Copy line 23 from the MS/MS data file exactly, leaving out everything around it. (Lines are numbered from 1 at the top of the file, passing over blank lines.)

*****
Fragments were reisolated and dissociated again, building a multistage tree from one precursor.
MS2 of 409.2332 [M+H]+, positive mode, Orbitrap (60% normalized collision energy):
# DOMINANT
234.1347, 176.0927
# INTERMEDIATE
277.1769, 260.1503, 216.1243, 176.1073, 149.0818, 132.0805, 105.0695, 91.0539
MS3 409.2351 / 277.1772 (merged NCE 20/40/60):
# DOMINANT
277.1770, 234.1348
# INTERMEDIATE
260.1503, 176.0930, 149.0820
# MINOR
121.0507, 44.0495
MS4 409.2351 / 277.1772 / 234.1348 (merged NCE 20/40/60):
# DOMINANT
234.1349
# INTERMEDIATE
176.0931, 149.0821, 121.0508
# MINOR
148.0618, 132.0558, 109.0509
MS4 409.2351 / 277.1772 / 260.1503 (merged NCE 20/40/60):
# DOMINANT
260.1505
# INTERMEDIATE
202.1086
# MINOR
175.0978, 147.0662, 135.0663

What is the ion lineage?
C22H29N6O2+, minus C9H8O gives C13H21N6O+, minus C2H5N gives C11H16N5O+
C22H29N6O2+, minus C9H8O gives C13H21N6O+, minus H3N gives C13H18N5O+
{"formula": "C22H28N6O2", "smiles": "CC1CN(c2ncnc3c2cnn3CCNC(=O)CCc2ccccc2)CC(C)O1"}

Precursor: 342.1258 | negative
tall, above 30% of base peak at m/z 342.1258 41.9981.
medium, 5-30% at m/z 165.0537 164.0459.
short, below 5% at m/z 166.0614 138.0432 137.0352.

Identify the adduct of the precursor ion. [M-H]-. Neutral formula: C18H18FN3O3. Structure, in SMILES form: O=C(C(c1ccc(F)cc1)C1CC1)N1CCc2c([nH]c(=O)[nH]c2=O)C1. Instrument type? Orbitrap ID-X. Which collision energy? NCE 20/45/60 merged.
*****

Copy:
260.1505